Systemic approaches are confronted with the dialectical contradiction of unity and diversity. Technical principles are different unities obtained from a diversity of sources of experience through a special process of abstraction. The causalities within such a unity of a technical principle are represented in a scientifically based conceptual system that has to be acquainted to develop the required private processual skills of a professional in that technical area. Technical principles can be applied in a variety of real-world situations thus reproducing diversity from unities. The reproduction of this socially available processual knowledge takes place systemically in the training of professionals, the application in practice and the socio-political activity of professional associations of a variety of engineering profiles. Conversely, production-organisational contexts are characterised by the interplay of several technical principles. Hence the recovery of diversity from these unities is a difficult process of combination of appropriate principles (available as components) into productive units as "special wholes", i.e. systems.
Such a design of systems from components is driven by many competing aspects. Szyperski shows in his book Component Software (Addison Wesley 2002, ch. 8) how such different analysis concerns influence the practical design of software components and thus directly the real-world processes in which these software components are used. Differently prioritised requirements such as analysability, extensibility, maintainability, fault tolerance, bug containment, combinability, and separate compilability result in differently designed systems and realise differently tailored real-world dynamics, each with its own advantages and disadvantages.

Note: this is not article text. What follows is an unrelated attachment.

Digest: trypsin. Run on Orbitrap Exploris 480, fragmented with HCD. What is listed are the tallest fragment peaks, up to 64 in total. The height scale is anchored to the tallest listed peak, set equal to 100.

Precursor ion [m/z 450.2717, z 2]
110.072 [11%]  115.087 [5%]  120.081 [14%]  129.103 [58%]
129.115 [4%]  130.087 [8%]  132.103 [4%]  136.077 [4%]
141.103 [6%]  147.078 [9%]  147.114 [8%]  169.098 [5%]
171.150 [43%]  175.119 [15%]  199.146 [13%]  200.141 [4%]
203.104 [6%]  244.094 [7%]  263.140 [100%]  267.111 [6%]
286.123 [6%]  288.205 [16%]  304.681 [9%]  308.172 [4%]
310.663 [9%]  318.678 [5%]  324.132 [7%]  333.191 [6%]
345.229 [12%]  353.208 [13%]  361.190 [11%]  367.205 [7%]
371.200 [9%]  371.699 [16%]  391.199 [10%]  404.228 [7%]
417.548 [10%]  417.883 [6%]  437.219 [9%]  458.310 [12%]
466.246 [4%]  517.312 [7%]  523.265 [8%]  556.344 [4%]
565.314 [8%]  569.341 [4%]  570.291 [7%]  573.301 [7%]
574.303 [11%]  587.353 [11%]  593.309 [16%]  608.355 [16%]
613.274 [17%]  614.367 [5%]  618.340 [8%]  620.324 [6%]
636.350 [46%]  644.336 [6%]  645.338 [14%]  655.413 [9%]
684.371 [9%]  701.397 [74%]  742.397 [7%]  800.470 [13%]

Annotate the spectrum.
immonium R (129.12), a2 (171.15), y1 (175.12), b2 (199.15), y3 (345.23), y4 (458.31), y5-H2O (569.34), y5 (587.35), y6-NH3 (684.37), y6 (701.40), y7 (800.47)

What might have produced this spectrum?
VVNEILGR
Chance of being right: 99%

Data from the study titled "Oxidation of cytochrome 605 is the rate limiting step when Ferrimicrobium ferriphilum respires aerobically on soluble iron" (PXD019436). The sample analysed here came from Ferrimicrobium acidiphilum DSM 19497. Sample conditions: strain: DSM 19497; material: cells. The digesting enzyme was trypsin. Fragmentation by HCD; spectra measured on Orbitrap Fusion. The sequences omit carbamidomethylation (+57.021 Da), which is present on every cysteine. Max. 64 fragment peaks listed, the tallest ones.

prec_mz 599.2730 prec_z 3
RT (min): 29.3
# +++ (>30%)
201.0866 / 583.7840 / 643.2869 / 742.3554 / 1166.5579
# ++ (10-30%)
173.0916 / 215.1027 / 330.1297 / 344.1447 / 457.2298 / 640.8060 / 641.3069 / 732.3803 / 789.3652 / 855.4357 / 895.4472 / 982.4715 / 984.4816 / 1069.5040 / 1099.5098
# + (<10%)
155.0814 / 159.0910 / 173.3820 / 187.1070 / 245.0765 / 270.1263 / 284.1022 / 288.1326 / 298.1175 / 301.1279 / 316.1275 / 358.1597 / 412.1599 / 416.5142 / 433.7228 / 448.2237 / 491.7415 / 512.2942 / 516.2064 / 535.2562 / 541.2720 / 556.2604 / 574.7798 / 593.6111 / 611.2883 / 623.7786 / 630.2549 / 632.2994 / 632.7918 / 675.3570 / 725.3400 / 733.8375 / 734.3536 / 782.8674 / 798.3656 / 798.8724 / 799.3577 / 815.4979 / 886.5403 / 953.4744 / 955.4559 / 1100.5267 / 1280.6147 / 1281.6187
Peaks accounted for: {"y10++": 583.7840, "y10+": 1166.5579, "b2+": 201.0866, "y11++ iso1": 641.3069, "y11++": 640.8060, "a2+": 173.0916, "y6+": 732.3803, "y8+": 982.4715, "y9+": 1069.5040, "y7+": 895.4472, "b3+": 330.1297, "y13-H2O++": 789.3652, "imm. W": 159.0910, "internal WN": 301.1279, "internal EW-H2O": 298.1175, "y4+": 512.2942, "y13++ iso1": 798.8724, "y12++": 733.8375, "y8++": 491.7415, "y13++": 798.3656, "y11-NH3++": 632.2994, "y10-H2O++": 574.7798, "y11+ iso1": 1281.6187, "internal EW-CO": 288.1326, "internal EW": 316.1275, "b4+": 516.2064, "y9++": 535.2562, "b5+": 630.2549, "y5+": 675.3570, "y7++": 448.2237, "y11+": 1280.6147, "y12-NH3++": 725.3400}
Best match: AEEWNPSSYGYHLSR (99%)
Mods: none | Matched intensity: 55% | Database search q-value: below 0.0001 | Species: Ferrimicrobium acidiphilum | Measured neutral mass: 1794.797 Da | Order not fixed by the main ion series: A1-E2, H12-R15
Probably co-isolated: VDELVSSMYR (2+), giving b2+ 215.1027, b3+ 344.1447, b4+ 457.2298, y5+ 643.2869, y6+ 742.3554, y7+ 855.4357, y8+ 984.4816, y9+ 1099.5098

With the unfolding of the industrial society, demands on the management of such processes are also changing. In 1911, F. Taylor was still in favour of strengthening the role of production-organisational descriptions that are simply rolled out in the medium of workers. This further develops in the introduction of assembly line systems and the management of largely unskilled and semi-skilled workers in a factory which is imagined to work mechanically like a machine. In most management theories the terms management, leadership and personnel management are largely used synonymously. But management requires process-planning and process-analytical skills as well as skills in personnel management. Management as a systemic function is – at least on this theoretical level – tied to the manager as an individual leader. There is little focus on the relationship to top technical personnel and other employees with specific knowledge about the technical principles.
However, with forms of cooperative action in multi-stakeholder contexts relationships are coming into the focus, where more deeply layered processual knowledge from different areas must be brought together and other forms of management as a systemic function are required.
In our interdisciplinary discussion we want to further explore this field of development and tension.
Hans-Gert Gräbe, 5 July 2021